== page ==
When I moved to Chicago in the 1970s, no one gave a second thought to the city’s riverfront—except to mock it. “Don’t fall in,” my new friends joked about the ominously murky Chicago River.
A look back through history shows many Midwest cities were founded near rivers because they provided a means of transportation, a source of water for industry, and, sadly, a dump for waste. As decades passed and cities grew, these waterways often became muddy backwaters, polluted and ignored.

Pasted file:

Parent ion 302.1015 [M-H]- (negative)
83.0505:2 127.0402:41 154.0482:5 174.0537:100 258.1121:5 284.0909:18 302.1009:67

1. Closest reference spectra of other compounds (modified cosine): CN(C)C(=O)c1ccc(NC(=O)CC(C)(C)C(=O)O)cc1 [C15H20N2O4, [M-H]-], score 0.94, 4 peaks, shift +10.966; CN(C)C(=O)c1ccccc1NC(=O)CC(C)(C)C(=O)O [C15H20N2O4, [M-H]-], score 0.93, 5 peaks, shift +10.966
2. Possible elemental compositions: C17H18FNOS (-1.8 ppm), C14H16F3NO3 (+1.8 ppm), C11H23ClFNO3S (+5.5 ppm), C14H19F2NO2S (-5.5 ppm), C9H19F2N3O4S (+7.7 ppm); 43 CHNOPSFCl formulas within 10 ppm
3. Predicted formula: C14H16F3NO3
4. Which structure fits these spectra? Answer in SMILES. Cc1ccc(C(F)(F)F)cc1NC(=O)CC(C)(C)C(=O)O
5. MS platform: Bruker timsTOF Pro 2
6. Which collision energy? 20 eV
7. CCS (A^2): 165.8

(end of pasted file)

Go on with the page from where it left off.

But several cities are no longer turning their backs on them, transforming rivers from embarrassments into assets by cleaning up the channels and creating riverwalks along their banks. Restaurants and bars, memorial plazas, works of art, entertainment venues, museums, and all sorts of recreational opportunities on and off the water now beckon visitors and locals alike. Take a stroll and discover the appeal of these renewed riverfronts.